Thought Leadership

Time to get ‘Match-Fit’


With a swift wind-down towards your summer break, many of you are likely to come back from leave having ‘firmly decided’ that you need to make a job move. For the majority of you, this will likely mean moving to another organisation (I’ll tackle internal job moves in a separate article). Here are my suggestions re a regime to get you ‘match-fit’.


  • Be brutally honest and self-critical with yourself, or find someone you trust who can be
  • Look in the mirror and ask ‘would I employ me’? If yes, prove it and work your way through the steps below. If not, ‘get a grip’, sort your head out, and ruthlessly follow the steps below
  • Landing a new job requires hard work and investment; start early – it may take some time; and focus/don’t just leave it all to chance
  • Where is this all headed? Don’t just think about the next job – think about where your career is headed – what skills, knowledge and experience are missing to get there?



  • What skills, knowledge, experience, mind-sets do employers in your sector seem currently to be looking for?
  • If you want to switch sectors, what gaps do you need to fill, and do those sectors recruit differently?


Personal development

  • Identify any current gaps in your skill sets/knowledge/experience, whether hard and/or soft)
  • Ask your employer for help in addressing them; but also look in the mirror and ask what are you doing to address them yourself?
  • Whether your employer is assisting or not, have you sought out coaches and mentors, each of whom will provide different perspectives of constructive challenge and critique?
    • Ideally, from inside your current organisation, and
    • From outside of your current organisation, and
    • From inside of your current sector, and
    • From outside of your current sector
  • Join an action learning set, or create one – but remember, you’ll need to find a good/independent facilitator to get the most out of it


Personal collateral

  • Get your base CV all spruced up, but then be ready to adapt it for each role you apply for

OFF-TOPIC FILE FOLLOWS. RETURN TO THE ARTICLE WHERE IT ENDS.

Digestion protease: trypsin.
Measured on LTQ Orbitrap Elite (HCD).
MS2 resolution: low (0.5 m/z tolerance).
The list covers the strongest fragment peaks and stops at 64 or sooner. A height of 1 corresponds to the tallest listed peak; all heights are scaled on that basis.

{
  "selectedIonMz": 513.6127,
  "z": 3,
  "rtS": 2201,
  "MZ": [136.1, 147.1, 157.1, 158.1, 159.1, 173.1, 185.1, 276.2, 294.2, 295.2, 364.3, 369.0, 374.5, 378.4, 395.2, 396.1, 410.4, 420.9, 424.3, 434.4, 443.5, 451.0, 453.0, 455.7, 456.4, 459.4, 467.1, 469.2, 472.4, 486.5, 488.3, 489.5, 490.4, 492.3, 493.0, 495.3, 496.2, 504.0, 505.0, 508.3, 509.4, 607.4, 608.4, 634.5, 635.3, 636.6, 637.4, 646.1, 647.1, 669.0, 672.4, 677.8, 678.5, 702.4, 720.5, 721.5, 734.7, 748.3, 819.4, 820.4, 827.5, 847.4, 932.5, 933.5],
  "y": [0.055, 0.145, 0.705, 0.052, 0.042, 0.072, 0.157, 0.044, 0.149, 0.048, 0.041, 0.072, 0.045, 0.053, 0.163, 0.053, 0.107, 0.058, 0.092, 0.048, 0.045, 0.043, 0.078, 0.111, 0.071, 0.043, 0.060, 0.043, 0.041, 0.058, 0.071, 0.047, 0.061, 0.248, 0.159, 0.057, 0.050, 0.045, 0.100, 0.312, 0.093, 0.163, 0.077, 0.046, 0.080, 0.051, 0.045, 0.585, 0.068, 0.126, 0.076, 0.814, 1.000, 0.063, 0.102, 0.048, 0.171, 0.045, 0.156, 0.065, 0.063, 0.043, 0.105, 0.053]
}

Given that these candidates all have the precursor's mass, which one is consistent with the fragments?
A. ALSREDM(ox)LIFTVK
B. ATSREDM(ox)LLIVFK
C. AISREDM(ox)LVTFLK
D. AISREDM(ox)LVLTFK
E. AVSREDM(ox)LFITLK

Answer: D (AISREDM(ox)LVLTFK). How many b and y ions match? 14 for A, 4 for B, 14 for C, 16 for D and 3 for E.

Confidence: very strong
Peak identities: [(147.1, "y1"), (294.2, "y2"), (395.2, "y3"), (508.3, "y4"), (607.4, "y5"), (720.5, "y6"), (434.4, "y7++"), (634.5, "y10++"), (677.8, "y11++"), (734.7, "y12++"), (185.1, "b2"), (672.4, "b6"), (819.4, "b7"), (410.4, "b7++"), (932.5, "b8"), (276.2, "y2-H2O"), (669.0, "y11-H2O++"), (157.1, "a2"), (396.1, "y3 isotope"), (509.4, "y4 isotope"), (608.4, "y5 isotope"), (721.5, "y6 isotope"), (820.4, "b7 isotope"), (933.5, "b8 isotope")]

• Cleanse Facebook/other social media for ‘embarrassing’ photos and stories
  • Are you on LinkedIn? Better to be if you want to be headhunted
    • Ensure up to date contact details
    • Check your photo – would you buy a product from this person, or is it worse than your passport photo?



  • Do you have one?
    • If not, then being invisible will not help your job search.
    • If you do, is it positive or negative?
      • If negative, then you need to seek to repair any damaged/problematic key relationships (internal and external) if you can. If the latter are sourced by headhunters, you want them to recommend you – not label you as ‘poisonous’
    • Who would be your ideal referees? Do your best to ensure they will have reason to speak positively of you. And are there key partners, especially from other sectors, who might make useful additional referees?


Thought leadership

  • Are you up to date (regionally, nationally and internationally) re issues and trends in your sector? Are you regularly reading widely?
  • Do you know who the ‘movers and shakers’ are, and what they are saying?
  • Are you writing/doing public speaking?
  • Are you attending conferences and seminars, and seizing the opportunity to ask questions when you do?


General Networking

  • Are you proactively seeking to network?
  • Are you ensuring this is not just one way, but you are trying to add something to these relationships too?
  • When sending a linkedin request, are you sending a message re why as well, rather than just a cold/impersonal request?
  • Are you investing in and finding reasons to stay in touch with your network, and making it a more substantive set of relationships re people who know you and might have reason to recommend you?


Focused networking

  • Are you specifically researching those organisations you would ideally like to work for, and those individuals ideally you would like to work with and for – your ‘Holy Grail’ list of target organisations/people?
  • Are you preparing a strategy for how to approach them, and say that if they ever look to hire, you would really love to be considered, or other ways of coming to their notice?


Interview practice

  • Phone a friend; ask/beg them to give you a mock interview
  • Video it and then replay it twice; first time fast-forward to see all the nervous ticks, the hand-waving, or that you never move a muscle; and then normal speed to hear the waffle and verbosity; it’s painful – but the only way to learn


And finally …

… start now, get ‘match-fit’ through the summer, and be ready for the job search in the autumn.


Hamish Davidson is Chairman/Senior Partner of Davidson & Partners



This article first appeared in Municipal Journal, 12 May 2017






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